A letter from the Hamster

I’ve written one or two columns on the Creation Museum in Kentucky. In it are depictions of life in the Garden of Eden, and of a happy Adam and Eve, wandering around among the dinosaurs. I gather that 40 percent of Americans believe that humans and dinosaurs were on the Earth at the same time. I produced a column on the museum last year, which generated no response here, but someone at the museum itself must have read it. Ken Ham, the Australian who runs it, was upset. He replied, point by point, to all the mistakes I’d made. I had made one or two mistakes but they were trivial. I said he’d raised US$27 million to build it; he said he didn’t raise the money, a trust raised the money. I said he had a radio station and broadcast stuff around the world; he said he didn’t have a radio station, he just produced programmes. These are run by 287 other radio stations around the world. He wrote a letter to the editor of the paper and suggested I get the sack for my mistakes.

Filthy sex aids and the end of the world

I once wrote about the beginning of the world, and got an 11-page letter telling me when the world is going to end. The letter was from none other than God and his wife. They told me that the Earth would end shortly before January 31 in the year 5000. Owing to the mental and physical condition of humanity and filthy sex aids, mankind become unable to reproduce about then. There was lots of other advice as well, about divorce and the number 7777 and how the true church is the Salvation Army. Sadly, I couldn’t reply to God, because there was no forwarding address. I did notice it was sent from a post office down in Manners St, Wellington, however.

Scientific gossip

Why do I write this stuff? Well, $170 a week is very welcome, but I think that a vast amount of science goes unreported, and it gives me quite a buzz to bring news of this. I feel a bit like a postman, bringing news of developments and scientific gossip to the public. Also, there’s a sense of obligation to the public who paid for me to work as a scientist for most of my life. I feel a duty to let them know what they’re getting for their money. We’re floating around in a miasma of superstition, with people believing preposterous things with great intensity. I can’t help but challenge them in some way: ask them, how can you justify this, where do you get these ideas from?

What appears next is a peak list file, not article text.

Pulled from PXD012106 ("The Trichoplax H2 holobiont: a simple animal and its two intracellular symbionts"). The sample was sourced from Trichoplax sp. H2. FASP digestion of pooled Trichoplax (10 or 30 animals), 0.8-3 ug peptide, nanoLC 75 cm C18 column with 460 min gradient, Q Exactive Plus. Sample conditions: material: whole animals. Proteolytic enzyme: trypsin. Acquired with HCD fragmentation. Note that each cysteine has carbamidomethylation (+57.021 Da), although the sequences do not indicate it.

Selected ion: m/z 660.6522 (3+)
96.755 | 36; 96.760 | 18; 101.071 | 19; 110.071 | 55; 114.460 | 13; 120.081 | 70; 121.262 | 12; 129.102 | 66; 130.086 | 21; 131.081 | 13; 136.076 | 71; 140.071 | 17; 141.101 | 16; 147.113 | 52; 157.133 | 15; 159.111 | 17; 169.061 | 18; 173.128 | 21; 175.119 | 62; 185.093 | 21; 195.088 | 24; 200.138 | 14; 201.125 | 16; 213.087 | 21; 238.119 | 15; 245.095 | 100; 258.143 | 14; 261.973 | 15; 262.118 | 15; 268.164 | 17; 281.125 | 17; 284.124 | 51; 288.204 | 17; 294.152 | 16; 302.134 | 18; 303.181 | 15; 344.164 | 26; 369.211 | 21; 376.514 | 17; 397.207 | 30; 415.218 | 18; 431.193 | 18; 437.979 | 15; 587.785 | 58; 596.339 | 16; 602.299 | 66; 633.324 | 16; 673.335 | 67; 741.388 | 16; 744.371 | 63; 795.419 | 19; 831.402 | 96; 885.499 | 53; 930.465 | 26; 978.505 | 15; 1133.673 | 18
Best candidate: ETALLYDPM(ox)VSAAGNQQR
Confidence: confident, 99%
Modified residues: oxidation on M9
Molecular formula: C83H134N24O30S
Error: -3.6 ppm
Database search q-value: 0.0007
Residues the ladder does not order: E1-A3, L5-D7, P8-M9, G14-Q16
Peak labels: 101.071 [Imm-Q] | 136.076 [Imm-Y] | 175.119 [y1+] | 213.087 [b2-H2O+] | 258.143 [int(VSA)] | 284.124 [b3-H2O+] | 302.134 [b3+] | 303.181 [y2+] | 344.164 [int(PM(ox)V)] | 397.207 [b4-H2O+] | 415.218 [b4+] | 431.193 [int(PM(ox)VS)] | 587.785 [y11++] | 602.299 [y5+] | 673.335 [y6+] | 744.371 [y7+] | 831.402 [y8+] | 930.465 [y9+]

I derive a lot of joy from writing these articles. It’s very different from writing for scientific journals. There you sweat blood and tears and produce a piece, which is then published years after you submitted it. Eighteen months later somebody in Mozambique or the Canary Islands asks for a reprint. With these newspaper articles I write it today and it’s published tomorrow. And people are on the phone or writing complaining letters the next day.

Prayer – Not so effective after all

A widely publicised trial which appeared to show prayer was effective in enhancing fertility now appears to have been fraudulent.

In 2001 an extraordinary paper, from the highly regarded Columbia University Medical Center, New York, appeared in the also highly regarded Journal of Reproductive Medicine. About 100 women in South Korea who were undergoing in vitro fertilisation treatment were divided into two groups; half had their photographs prayed over anonymously by persons in the US, the other half were not so prayed over. Astoundingly, the conception rate in the “prayed for” group was twice that in the “not prayed for” group. The work was hard to fault from internal evidence, as it had apparently been done using all the procedures of a modern clinical trial, and it became widely quoted as firm evidence for the efficacy of prayer. Publicity was aided by a press release from the university.

This intrigued Dr Bruce Flamm, clinical professor of obstetrics and gynecology at California University. The scandalous nature of his findings is described in a recent Skeptical Inquirer. He wrote to the three authors and the journal editor, asking, as one would of a colleague in the same field, for access to the raw data of the experiments. Over a period of some years repeated similar inquiries have elicited no answer, not even an acknowledgment, from either journal or authors. Such behaviour is not only unusual and discourteous, it is also unethical, and inviting of suspicion.